9. Billerey C, Chopin D, Aubriot-Lorton MH, et al.: Frequent FGFR3 mutations in papillary non-invasive bladder (pTa) tumors. Am J Pathol 2001, 158:1955–1959.PubMedView Article
                  10. van Rhijn BW, Vis AN, van der Kwast TH, et al.: Molecular grading of urothelial cell carcinoma with fibroblast growth factor receptor 3 and MIB-1 is superior to pathologic grade for the prediction of clinical outcome. J Clin Oncol 2003, 21:1912–1921.PubMedView Article
                  11. Blackburn EH: Telomeres and telomerase: their mechanisms of action and effects of altering their functions. FEBS Lett 2005, 579:859–862.PubMedView Article
                  12. Cairney CJ, Keth WN: Telomerase redefined: integrated regulation of hTR and hTERT for telomere maintenance and telomerase activity. Biochimie 2008, 90:13–23.PubMedView Article
                  13. Fan Y, Liu Z, Fang X, et al.: Differential expression of full-length telomerase reverse transcriptase mRNA and telomerase activity between normal and malignant renal tissues. Clin Cancer Res 2005,11(12):4331–4337.PubMedView Article
                  14. Khalbuss W, Goodison S: Immunohistochemical detection of hTERT in urothelial lesions: a potential adjunct to urine cytology. J Cytol 2006, 3:18–25.
                  15. Hahn WC: Role of telomeres and telomerase in the pathogenesis of human cancer. J Clin Oncol 2003, 21:2034–2043.PubMedView Article
                  16. Seger YR, García-Cao M, Piccinin S, et al.: Transformation of normal human cells in the absence of telomerase activation. Cancer Cell 2002, 2:410–413.View Article
                  17. Shaker OG, Hammam O, Salehd A, et al.: Possible role of telomerase and sFas in pathogenesis of various bladder lesions associated with schistosomiasis. Clin Biochem 2009, 42:864–872.PubMedView Article
                  18. Liang TJ, Rehermann B, Seeff LB, et al.: Pathogenesis, natural history, treatment, and prevention of hepatitis C. Ann Intern Med 2000, 132:296–305.PubMedView Article
                  19. Sun CA, Wu DM, Lin CC, et al.: Incidence and cofactors of hepatitis C virus-related hepatocellular carcinoma: a prospective study of 12,008 men in Taiwan. Am. J. Epidem 2003, 157:674–682.View Article
                  20. Nagao Y, Sata M, Itoh K, et al.: High prevalence of hepatitis C virus antibody and RNA in patients with head and neck squamous cell carcinoma. Hepatol Res 1997, 7:206–211.
                  21. Gordon SC, Moonka D, Brown KA, et al.: Risk for renal cell carcinoma in chronic hepatitis C infection. Cancer Epidem Biomark Prev 2010,19(4):1066–1073.View Article
                  22. Zekri AR, Bahnassy AA, El-Din HM, et al.: Consensus siRNA for inhibition of HCV genotype-4 replication. Virol J 2009, 6:13.PubMedView Article
                  23. Mokhtar N, Gouda I, Adel I: Cancer pathology registry. Cairo: NCI; 2007:P32-P38.
                  24. Lopez-Beltran A, Sauter G, Gasser T, et al.: Infiltrating urothelial carcinoma. In Pathology and genetics of tumors of the urinary system and male genital organs. Edited by: Ebele JN, Sauter G, Epstein JI, Sesterhenn IA. Lyon: IARC; 2004:93–109.
                  25. Yan P, Benhattar J, Seelentag W, et al.: Immunohisto- chemical localization of hTERT protein in human tissues. Histochem Cell Biol 2004, 121:391–397.PubMedView Article
                  26. Shariat SF, Zlotta AR, Ashfaq R, et al.: Cooperative effect of cell-cycle regulators expression on bladder cancer development and biologic aggressiveness. Modern Pathol 2007, 20:445–459.View Article
                  27. Zuiverloon TC, Abas CS, van der Keur KA, et al.: In-depth investigation of the molecular pathogenesis of bladder cancer in a unique 26-year old patient with extensive multifocal disease. BMC Uorology 2010, 10:5.View Article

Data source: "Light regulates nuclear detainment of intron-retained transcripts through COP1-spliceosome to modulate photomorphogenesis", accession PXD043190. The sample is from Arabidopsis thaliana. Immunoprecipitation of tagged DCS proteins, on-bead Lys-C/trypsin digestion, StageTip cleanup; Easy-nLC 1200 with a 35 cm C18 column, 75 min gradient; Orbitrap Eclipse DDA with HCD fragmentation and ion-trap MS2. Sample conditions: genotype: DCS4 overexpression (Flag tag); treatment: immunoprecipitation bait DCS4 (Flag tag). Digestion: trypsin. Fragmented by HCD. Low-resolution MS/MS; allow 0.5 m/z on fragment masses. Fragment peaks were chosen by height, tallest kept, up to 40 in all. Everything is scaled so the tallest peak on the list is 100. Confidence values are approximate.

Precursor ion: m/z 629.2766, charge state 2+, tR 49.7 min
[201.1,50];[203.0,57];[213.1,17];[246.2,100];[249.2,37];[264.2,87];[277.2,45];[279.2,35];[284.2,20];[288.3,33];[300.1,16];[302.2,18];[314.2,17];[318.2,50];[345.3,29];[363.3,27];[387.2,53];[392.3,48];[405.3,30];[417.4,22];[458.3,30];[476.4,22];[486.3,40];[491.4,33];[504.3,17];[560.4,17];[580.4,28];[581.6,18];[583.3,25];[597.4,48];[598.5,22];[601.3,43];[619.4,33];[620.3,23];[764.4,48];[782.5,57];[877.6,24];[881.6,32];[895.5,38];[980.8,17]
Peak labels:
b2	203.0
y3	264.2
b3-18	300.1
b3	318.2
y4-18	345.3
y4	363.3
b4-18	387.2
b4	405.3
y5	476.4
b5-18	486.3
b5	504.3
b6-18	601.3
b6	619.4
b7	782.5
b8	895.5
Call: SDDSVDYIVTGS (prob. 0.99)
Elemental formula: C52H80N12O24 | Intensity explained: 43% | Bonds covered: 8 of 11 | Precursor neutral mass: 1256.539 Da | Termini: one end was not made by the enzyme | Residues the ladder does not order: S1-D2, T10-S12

28. Livak KJ, Schmittgen TD: Analysis of relative gene expression data using real time quantitative PCR and the 2–ΔΔ ct method. Methods 2001, 25:402–408.PubMedView Article
                  29. Ferri C, La Civita L, Zignego AL, et al.: Viruses and cancers: possible role of hepatitis C virus. Eur J Clin Invest 1997, 27:711–718.PubMedView Article
                  30. Pich A, Margaria E, Chiusa L, et al.: Relationship between AgNORs, MIB-1 and oncogene expression in male breast carcinoma and papillary superficial bladder neoplasm. Oncol Repor 2003, 10:1329–1335.
                  31. Abdulamir AS, Hafidh RR, Kadhim HS, et al.: Tumor markers of bladder cancer: the schistosomal bladder tumors versus non-schistosomal bladder tumors. J Exper Clin Canc Res 2009, 28:27.View Article
                  32. Mavrommatis J, Mylona E, Gakiopoulou H, et al.: Nuclear hTERT immunohistochemical expression is associated with survival of patients with urothelial bladder cancer. Anticancer Res 2005, 25:3109–3116.PubMed
                  33. Urquidi V, Tarin D, Goodison S: Role of telomerase in cell senescence and oncogenesis. Annu Rev Med 2000, 51:65–79.PubMedView Article
                  34. Yoshida K, Toge T: Telomerase activity in gastrointestinal, bladder and breast carcinomas and their clinical applications. Nippon Rinsho 2004, 262:1368–1376.
                  35. Abd El Gawad IA, Moussa HS, Nasr MI, et al.: Comparative study of NMP-22, telomerase, and BTA in the detection of bladder cancer. J Egypt Natl Cancer Inst 2005, 17:193–202.
                  36. Abdel-Salam IM, Khaled HM, Gaballah HE, et al.: Telomerase activity in bilharzial bladder cancer. Prognostic implications. Urol Oncol 2001, 6:149–153.PubMedView Article
                  37. Lohr K, Moritz C, Contente A, Dobbelstein M: p21/CDKN1A Mediates negative regulation of transcription by p53. J Biol Chem 2003,278(35):32507–32516.PubMedView Article
                  38. Vousden KH: p53: death star. Cell 2000, 103:691–694.PubMedView Article
                  39. Bartek J, Lukas J: Pathways governing G1/S transition and their response to DNA damage. FEBS Lett 2001, 490:117–122.PubMedView Article
                  40. Harris CC, Hollstein M: Clinical implication of the p53 tumor suppressor gene. N Engl J Med 1993, 329:1318–1327.PubMedView Article
                  41. Gartel AL, Radhakrishnan SK: Lost in transcription: p21 repression, mechanisms, and consequences. Cancer Res 2005,65(10):3980–3985.PubMedView Article
                  42. Stein JP, Ginsberg DA, Grossfeld GD, et al.: Effect of p21 expression on tumor progression in bladder cancer. J Natl Cancer Inst 1998, 90:1072–1079.PubMedView Article


                  © Hemmaid et al.; Licensee Biomed Central Ltd. 2013

                  This article is published under license to BioMed Central Ltd. Licensee Biomed Central Ltd. This is an Open Access article distributed under the terms of the Creative Commons Attribution License (http://​creativecommons.​org/​licenses/​by/​2.​0), which permits unrestricted use, distribution, and reproduction in any medium, provided the original work is properly cited.